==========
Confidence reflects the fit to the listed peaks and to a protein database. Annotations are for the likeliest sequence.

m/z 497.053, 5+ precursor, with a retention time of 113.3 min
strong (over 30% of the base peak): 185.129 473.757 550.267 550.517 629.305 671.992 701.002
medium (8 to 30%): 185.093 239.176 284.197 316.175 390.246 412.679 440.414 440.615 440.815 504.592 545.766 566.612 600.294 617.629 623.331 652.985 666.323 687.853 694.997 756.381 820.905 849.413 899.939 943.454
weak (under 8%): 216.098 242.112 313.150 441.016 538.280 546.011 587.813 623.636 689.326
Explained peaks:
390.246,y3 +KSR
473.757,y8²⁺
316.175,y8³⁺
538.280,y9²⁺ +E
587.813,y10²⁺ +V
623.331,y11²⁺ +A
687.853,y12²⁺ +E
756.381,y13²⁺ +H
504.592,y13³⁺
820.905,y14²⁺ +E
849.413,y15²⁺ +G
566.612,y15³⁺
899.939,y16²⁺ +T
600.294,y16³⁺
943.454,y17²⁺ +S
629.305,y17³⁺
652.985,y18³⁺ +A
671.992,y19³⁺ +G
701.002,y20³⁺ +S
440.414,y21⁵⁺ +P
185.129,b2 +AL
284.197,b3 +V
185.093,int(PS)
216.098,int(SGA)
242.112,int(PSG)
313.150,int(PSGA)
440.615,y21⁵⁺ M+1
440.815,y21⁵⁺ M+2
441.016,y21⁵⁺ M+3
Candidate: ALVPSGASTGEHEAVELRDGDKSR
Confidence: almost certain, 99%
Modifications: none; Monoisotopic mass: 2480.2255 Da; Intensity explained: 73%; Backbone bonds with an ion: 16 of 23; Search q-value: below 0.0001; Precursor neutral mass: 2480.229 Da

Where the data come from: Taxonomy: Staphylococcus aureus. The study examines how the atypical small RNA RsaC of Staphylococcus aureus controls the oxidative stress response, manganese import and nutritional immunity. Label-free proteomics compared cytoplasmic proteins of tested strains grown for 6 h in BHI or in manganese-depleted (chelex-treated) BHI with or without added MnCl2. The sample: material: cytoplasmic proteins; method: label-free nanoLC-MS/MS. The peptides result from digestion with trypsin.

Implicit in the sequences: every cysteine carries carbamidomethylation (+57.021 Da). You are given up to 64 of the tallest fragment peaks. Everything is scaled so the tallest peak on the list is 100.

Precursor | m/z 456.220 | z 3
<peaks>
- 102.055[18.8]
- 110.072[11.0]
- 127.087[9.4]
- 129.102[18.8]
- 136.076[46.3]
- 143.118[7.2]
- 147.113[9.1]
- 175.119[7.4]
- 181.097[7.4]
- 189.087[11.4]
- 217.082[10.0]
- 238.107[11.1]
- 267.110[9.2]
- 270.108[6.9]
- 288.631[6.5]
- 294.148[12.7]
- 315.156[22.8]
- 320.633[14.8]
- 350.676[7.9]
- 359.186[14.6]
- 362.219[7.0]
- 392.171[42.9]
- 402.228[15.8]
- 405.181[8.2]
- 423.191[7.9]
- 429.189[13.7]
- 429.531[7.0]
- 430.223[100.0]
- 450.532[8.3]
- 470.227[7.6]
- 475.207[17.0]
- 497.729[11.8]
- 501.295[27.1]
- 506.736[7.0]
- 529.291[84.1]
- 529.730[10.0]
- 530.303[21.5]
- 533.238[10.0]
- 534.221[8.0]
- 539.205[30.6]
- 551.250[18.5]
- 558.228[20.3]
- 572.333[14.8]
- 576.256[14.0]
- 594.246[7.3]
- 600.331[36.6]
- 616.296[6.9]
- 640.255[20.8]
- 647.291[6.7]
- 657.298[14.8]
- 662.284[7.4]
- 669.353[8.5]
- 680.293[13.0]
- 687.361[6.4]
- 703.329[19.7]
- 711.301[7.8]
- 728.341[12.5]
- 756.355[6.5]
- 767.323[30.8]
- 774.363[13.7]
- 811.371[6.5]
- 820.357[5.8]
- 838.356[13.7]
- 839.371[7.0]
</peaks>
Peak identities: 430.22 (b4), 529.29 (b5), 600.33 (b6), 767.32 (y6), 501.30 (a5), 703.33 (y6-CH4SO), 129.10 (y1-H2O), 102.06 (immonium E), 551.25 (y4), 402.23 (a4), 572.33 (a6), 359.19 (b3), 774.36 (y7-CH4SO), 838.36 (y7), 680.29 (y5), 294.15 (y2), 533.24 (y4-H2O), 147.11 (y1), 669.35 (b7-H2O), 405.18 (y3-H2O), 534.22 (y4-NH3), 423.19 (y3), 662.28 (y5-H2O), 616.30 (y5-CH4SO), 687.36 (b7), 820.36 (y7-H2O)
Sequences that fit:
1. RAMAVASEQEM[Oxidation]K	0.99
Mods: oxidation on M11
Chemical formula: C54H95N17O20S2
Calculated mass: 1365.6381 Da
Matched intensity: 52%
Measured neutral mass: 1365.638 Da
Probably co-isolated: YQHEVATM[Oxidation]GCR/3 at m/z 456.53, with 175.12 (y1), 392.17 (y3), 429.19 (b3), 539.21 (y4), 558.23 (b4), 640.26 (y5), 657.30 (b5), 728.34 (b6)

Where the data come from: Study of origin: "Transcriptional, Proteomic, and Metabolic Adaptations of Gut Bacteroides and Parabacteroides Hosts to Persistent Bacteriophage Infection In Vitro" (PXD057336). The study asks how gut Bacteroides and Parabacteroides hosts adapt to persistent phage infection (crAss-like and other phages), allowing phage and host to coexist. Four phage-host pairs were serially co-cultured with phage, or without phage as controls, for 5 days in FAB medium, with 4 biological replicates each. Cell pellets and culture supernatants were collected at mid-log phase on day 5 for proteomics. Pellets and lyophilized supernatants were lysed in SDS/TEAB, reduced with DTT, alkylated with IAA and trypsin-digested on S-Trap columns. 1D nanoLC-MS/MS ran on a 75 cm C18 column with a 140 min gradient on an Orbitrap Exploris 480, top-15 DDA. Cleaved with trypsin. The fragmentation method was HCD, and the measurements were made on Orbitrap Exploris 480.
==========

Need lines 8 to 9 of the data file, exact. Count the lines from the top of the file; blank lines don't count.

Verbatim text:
473.757,y8²⁺
316.175,y8³⁺